Faulty BRCA genes linked to prostate and pancreatic cancers

Jan. 28, 2022

Faulty versions of the BRCA1 and BRCA2 genes are well known to increase the risk of breast cancer in men and women, and in ovarian cancer. Now BRCA1 and BRCA2 have been linked to several other cancers, including those that affect men, according to a new release from the University of Cambridge.

The study, published in the Journal of Clinical Oncology, has provided the strongest evidence to date of these links and helped researchers estimate more accurately the associated risk.

Since these genes were discovered in the mid 90s, numerous studies have explored possible links between BRCA1 and BRCA2 mutations and other cancers. However, these studies had small sample sizes, resulting in imprecise estimates of cancer risk. Being able to estimate the risks accurately is important for informing cancer prevention and screening strategies and providing genetic counselling to those at greatest risk. BRCA mutations are uncommon, affecting around 1 in 300-400 people in the population.

To further investigate these risk estimates, a team led by researchers at the University of Cambridge, funded by Cancer Research UK, analysed data from almost 3,200 families with one or more members with the BRCA1 mutation and almost 2,200 families with members carrying the BRCA2 mutation. The families had all been recruited to the Consortium of Investigators of Modifers of BRCA1/2. The researchers examined the associations with 22 primary cancers.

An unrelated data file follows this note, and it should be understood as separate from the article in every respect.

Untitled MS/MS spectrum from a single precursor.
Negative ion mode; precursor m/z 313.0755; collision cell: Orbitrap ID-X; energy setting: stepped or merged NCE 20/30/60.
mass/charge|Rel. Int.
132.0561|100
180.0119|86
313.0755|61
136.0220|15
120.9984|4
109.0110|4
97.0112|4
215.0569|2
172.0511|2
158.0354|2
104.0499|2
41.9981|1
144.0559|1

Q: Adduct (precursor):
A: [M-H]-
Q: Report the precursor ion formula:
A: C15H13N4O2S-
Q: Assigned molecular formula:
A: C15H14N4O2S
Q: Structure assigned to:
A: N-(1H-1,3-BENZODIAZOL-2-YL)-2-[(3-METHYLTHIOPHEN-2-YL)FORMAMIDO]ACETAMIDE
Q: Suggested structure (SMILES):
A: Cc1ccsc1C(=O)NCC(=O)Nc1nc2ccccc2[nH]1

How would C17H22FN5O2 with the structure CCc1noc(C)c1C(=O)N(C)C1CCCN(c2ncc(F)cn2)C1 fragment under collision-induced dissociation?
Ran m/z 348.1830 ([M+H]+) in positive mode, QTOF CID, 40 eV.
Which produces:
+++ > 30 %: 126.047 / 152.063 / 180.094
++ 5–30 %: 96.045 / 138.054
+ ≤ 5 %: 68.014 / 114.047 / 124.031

From the data, the researchers estimated that men who carry a BRCA2 mutation have a 27% risk of developing prostate cancer by the time they are 80 years old, more than double the rate compared to non-carriers. BRCA1 mutations were not associated with an increase in prostate cancer risk.

Carrying a defective copy of either BRCA1 or BRCA2 more than doubled an individual's risk of pancreatic cancer to 2.5-3% by age 80.

The mutations were also found to increase the risk of stomach cancer, though the researchers caution that because of the rarity of this form of cancer, the number of patients in their datasets was small.

Mutations in both genes significantly increased the risk of breast cancer in men, though the disease is still very rare, accounting for less than 1% of all male cancer cases in the UK. While a BRCA1 mutation increased a man's risk of developing breast cancer more than four-fold to 0.4% by age 80, a BRCA2 mutation increased this risk by 44 times to 3.8% by age 80. It is estimated that 38 out of 1,000 male carriers of the BRCA2 mutation will develop breast cancer by age 80.

University of Cambridge release